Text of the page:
1. If API-X isn't planning to feed graphs into services, then you have decided that no API-X endpoint can be used over a Fedora RDF resource, which sounds like a bit of a strange choice...

                I think that doing scratch implementations first is not really a great way to plan for alignment, but in the end, the folks contributing time will have to decide on the plan for investment, and I'm not contributing. (smile)

          2. We are still conceptualizing. SD&B plus service infrastructure management has been around for a long time having many production implementations.  The topic goes far beyond Fedora and API-X.  Supporting smaller, more dynamic services and the cloud is breathing new life into the subject (distinguished by the term microservices).  But this subject is more a variant than a fundamentally new thing.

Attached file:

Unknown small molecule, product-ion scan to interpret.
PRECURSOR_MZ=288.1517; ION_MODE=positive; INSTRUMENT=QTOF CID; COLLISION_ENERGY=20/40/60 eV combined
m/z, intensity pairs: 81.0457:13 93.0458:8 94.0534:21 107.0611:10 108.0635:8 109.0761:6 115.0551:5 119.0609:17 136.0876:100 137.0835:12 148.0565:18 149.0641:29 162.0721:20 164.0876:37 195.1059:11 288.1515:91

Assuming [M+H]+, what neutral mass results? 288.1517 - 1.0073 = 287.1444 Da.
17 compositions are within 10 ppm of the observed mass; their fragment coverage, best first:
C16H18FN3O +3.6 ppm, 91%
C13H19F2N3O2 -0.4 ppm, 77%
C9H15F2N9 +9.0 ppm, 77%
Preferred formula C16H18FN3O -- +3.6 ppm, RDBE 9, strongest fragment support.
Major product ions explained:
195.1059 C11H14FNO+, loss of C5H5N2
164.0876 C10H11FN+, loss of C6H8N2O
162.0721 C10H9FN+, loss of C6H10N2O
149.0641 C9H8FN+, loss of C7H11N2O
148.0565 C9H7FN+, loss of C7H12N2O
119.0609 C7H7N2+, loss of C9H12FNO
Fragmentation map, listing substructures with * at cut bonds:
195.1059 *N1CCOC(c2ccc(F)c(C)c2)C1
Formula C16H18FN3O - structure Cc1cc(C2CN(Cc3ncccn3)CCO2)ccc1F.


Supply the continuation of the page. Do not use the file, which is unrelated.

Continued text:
I expect largely to use OSGI, SMX, Camel and JAX-RS services.  Docker, Zookeeper or something like it.  Ansible, Puppet or Chef.  And all the usual networking suspects. Each of these already have admin interfaces.  Then there is the question of a services registry which is getting new attention particulary how it integrates and overlaps other tooling found in a service-oriented infrastructure.  The first question is whether a service infrastructure including Fedora needs something special in the area.  Note, lots of REST-oriented service infrastructures work just using documentation on a Website combined with a good router and reverse-proxy.